convenient hour of
arrival and departure.
Our local agent can
explain many other
reasons why you should
use the
General Passenger Agent
First Conference of
Catholic Social and Charit
able Workers Opens Today
New York, Aug. 10. The first con
ference of Catholic social and charitable
workers ever held, opened here today.
Kt. Rev. P. J. Mtildoon, Bishop of
Rockford, 111., chairman of the social
service commission of the American
Federation of Catholic . societies; Rt.
Rev. Thomas J. Hliahan, of Washington,
prosident of tho Catholic charity confer
ence of the United States; Sir Joseph
Frey, K. S. G., president o'f tho Ger
man Roman Catholic Central verein, nnd
John Paul Chow, president of the Cath
olic Press association of the United
States, called the conference.
This conference preceded tho fifteenth
annual convention of the American Fed
eration of Catholic societies, which
starts here tomorrow and continues un
til August 2,'i. The week is known ns
"Catholic Week in New York."
Twenty thousand Catholics were ex
pected to attend from all parts of the
United States. Fifteen hundred dele
gates will attend, representing three
million members nud, indirectly, 13 mil
lion other Catholics in the United
The speakers for tomorrow include
Cardinal O'Connell, Bishop James A.
McFuul, of Trenton; Governor Whit
man, of Ner York, and John Whnlen,
national president of the organization.
The business session of the conventiou
will consider divorce, social reform,
censorship of moving pictures, the Cath
olic theatre movement and other re
forms. Rev. rhilip Gordon, of Winnebngo,
Neb., one of the two Indian Catholic
priests in the United States, will repre
sent the Catholic Indian Bureau.
Some Odd Things
London, Aug. lfl. A noted professor
declares the phenomenal position ar
tuincd by labor during the war will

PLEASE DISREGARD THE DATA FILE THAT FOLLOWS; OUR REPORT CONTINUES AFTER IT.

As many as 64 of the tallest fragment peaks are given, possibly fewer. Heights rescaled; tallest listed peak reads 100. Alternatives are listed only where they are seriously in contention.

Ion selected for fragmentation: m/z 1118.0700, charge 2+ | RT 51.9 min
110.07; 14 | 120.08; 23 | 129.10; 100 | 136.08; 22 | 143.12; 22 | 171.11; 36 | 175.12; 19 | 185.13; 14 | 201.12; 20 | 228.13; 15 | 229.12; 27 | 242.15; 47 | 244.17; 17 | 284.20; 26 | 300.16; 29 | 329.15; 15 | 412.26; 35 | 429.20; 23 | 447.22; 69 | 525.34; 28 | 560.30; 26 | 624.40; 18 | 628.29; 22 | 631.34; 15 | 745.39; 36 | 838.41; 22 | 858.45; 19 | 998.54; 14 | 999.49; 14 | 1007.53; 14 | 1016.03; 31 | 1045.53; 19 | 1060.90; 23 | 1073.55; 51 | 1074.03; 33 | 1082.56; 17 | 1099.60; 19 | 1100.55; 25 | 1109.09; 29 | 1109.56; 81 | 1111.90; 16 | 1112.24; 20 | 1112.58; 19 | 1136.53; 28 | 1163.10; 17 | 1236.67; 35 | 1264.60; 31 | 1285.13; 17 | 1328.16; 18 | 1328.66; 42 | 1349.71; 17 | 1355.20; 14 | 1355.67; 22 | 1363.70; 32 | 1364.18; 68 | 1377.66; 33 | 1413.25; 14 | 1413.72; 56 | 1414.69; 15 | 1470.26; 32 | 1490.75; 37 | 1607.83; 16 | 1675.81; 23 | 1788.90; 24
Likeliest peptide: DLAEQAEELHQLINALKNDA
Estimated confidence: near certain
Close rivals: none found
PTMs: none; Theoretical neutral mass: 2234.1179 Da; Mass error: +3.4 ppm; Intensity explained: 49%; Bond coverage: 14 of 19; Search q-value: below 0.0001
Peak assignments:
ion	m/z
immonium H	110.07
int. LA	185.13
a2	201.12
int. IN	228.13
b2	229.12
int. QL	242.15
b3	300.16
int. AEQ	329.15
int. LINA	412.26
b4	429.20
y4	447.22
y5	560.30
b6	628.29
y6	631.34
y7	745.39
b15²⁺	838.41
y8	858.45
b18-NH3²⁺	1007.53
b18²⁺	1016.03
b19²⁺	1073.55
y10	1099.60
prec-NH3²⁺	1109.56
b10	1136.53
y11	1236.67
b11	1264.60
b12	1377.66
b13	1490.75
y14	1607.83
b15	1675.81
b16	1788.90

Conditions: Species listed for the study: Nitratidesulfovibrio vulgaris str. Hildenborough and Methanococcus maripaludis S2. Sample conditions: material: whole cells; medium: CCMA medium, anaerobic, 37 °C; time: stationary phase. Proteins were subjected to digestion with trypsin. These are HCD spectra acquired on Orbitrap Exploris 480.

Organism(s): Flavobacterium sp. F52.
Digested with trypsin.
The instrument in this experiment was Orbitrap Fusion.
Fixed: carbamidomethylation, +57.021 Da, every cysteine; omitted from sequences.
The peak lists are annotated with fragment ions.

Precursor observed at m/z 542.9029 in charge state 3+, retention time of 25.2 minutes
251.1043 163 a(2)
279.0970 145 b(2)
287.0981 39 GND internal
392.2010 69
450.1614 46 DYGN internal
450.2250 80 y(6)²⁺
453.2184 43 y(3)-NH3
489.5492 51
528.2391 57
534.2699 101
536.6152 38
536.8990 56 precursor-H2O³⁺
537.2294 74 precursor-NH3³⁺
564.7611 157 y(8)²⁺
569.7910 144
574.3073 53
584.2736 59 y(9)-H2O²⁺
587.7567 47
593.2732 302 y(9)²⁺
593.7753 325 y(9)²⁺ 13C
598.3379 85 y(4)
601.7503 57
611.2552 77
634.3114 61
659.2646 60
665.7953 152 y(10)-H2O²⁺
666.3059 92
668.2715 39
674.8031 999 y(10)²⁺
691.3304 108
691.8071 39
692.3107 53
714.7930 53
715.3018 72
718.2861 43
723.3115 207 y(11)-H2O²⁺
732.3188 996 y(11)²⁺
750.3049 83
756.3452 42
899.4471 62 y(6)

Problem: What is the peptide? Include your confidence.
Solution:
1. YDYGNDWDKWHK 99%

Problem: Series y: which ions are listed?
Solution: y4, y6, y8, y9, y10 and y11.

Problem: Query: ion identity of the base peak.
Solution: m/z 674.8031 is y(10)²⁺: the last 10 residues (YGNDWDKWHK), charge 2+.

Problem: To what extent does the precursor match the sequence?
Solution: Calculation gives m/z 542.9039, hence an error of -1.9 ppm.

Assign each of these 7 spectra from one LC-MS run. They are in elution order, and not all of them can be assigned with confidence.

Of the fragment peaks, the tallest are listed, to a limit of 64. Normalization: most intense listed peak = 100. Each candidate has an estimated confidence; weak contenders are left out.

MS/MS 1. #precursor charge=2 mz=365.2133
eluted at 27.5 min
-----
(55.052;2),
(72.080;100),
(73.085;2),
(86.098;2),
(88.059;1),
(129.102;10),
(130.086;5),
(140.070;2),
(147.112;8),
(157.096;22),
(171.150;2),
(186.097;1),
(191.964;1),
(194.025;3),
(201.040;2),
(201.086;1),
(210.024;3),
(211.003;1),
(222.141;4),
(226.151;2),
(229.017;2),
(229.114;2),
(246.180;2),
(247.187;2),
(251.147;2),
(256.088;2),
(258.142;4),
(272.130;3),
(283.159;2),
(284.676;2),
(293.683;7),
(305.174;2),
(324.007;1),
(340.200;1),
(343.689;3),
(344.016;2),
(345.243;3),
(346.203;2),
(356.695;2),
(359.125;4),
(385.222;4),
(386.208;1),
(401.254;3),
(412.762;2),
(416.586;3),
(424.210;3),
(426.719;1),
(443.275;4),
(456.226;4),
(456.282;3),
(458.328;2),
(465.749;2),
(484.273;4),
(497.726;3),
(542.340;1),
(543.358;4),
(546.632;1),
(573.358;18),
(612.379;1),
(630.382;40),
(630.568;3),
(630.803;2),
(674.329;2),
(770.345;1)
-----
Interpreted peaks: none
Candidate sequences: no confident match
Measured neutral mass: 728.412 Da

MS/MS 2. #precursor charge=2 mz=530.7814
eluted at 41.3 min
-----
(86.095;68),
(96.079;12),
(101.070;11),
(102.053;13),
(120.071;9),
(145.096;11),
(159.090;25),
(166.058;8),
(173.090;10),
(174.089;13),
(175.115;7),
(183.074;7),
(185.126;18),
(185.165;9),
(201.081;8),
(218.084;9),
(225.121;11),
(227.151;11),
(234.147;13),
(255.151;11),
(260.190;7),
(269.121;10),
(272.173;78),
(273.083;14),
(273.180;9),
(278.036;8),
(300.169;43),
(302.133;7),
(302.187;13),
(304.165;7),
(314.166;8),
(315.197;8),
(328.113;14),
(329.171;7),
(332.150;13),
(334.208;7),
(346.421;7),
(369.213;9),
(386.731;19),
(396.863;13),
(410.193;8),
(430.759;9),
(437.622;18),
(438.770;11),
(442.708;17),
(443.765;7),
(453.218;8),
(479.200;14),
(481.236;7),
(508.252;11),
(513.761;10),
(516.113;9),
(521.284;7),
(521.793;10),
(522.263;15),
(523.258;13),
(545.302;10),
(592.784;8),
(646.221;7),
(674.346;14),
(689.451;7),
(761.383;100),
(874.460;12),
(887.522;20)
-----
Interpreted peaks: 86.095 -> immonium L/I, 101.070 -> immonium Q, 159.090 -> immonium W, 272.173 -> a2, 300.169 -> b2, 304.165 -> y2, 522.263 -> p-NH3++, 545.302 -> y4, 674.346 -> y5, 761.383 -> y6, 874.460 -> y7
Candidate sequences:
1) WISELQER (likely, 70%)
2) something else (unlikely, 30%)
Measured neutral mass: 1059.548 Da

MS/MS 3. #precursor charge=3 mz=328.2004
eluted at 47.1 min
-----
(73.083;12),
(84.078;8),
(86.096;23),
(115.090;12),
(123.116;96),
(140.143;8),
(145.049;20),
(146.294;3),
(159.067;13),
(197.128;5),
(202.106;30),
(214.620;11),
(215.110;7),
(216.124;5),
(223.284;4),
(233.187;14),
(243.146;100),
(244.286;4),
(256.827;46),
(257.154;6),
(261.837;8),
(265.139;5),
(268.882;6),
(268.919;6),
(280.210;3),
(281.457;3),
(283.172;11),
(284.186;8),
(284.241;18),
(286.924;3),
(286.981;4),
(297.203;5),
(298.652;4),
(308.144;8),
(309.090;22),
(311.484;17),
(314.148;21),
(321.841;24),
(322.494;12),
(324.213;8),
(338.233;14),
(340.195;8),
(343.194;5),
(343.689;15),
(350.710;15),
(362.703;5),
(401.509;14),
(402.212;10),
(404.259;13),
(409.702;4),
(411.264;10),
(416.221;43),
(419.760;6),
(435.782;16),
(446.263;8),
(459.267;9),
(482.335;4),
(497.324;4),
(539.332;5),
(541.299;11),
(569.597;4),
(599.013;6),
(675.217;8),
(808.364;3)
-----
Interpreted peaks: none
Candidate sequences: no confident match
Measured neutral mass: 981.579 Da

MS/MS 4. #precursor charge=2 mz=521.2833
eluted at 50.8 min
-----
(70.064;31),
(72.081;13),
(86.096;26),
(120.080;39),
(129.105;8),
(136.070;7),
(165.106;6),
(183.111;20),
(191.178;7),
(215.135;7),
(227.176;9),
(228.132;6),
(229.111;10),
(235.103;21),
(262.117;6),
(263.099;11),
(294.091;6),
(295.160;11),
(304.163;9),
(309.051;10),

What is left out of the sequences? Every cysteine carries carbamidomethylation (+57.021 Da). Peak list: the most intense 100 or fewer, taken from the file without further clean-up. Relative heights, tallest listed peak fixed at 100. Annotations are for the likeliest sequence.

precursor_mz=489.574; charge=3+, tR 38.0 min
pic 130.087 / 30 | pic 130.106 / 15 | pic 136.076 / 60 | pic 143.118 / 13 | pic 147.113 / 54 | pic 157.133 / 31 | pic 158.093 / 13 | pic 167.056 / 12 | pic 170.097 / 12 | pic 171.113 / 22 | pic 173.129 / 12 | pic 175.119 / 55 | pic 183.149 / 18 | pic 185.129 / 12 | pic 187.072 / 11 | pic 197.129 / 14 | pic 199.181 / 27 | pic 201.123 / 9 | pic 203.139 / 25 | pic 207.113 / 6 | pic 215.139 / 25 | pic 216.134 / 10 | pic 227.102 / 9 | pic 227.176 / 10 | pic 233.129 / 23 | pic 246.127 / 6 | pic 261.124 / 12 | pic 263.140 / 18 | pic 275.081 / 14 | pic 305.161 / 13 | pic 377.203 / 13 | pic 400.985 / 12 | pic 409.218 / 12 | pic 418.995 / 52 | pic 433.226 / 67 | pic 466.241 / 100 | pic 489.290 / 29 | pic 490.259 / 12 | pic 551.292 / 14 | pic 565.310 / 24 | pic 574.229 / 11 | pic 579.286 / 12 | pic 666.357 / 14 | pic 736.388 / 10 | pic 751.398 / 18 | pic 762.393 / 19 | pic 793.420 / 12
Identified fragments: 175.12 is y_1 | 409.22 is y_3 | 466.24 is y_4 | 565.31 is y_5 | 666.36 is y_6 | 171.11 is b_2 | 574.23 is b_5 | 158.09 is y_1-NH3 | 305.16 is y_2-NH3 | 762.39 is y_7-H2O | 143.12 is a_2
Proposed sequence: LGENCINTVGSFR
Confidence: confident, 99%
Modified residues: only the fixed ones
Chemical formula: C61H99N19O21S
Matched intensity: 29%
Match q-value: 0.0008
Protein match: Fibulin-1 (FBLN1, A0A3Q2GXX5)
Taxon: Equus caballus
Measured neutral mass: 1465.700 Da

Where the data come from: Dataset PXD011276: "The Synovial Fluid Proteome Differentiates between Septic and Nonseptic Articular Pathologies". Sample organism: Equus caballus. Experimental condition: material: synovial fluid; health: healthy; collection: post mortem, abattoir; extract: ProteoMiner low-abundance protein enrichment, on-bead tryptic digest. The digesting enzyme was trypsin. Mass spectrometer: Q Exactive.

mean the extinction of the middle
Portland, Oregon, Distributors.
Taris, Aug. 10. French red tape
reached its highest efficiency when a
Portuguese man contributed 5.000
francs to the fund for war munitions
received a statement for 2,'i francs re
quires on all moneys they receive.
St. Faul. Minn., Aug. 19. Minnesota
saved 224,Sll by carrying its own in
surance on state institutions for three
years, according to records compiled by
H. D. Works, state insurance commis
sioner, today.
Charles Toth. of Boston, nnd Henry Sul
livan, of Lowell, when they struck out
from here on a 40-mile swimming rnce
across Massachusetts bay to Provi
dence today. This is one of the longest
rnces ever staged. Tho shnrk fighters
are keeping searchlights constantly
playing on the swimmers. .
Cincinnati, Ohio, Aug. 10. Herman
Lnubis, aged 20, who runs a St. Louis
elevator when he's not swimming, and
who never has lost a distance race of
over five miles in his career, is here
today to compote for the silver trophy
in the annual Ohio river swim. Lnubis
holds the U. S. 10 mile championship,
western five mile, and every western
A. A. U. titlo from 220 yards to the
mile, no has been swimming for four
years. Bud Goodwin, Chicago; Tom Hor
rocks, Pittsburg, and Halpin Burke, of
St. Louis, also will swim.
First War Game of the
Atlantic Fleet Begins
Off Newport Tomorrow
Newport, R. I., Aug. 19. Hasty pre
parations were being completed by the
.Atlantic reserve fleet todny for the de
fence of the coast line against an en
emy attack tomorrow. Battleships, de
stroyers, mine layers, submarines and1
fleet trnins are at their posts and Bet
to repel the invasion.
At the first poop of Sunday morning's
dawn the Atluntic fleet will attack
and attempt to effect a landing with its
theoretical army of invasion. It will
be the first of this year's war games,
worked out by the war college.
Tho problem is: The reserve fleet, in
command of Rear Admiral J. H. Helm,
with the destroyer flotilla, will defend
the approach to the vital parts of tha
coast from an attack by the present At
lantic fleet, with the submarines as aux
iliaries. Rear Admiral Austin M. Knight
will act as umpire on the new super
drendnaught Pennsylvania. Particular
stress will be laid upon the value of
battle cruisers as an attacking force
against a slower but heavier armored
defending squndron. The radius of ac
tion will be about that of last year's.
i - V
"You say you are a pacifist t"
"Yes," replied the indignant per
son, "nnd let me tell you sir"
"Hold on a minute!" .
"If you are pacifist, don't shake,
your fist at ine. "
Willie Ma, may I have Tommy
Wilson over to our house to play Satur
day f
'XrnfliAi Vn rnn mnltA nltnrrethpr
too much noise. You'd better go over
io nis nouse anu piay.
McGregor, Town. Aug. 10. Trustees
of the Methodist Kpiscopal church here
have a close monopoly of the first class
angle worm supply of this locality and
they have forbidden any digging in the
church yard that being the scene of
the monopoly on Saturday or Sunday,
in the hope that those who can't fish
will eome to church.
Nnntasket, Mass.. Aug. 10. Shark
fighters armed with long knives accom
panied the two long distance swimmers.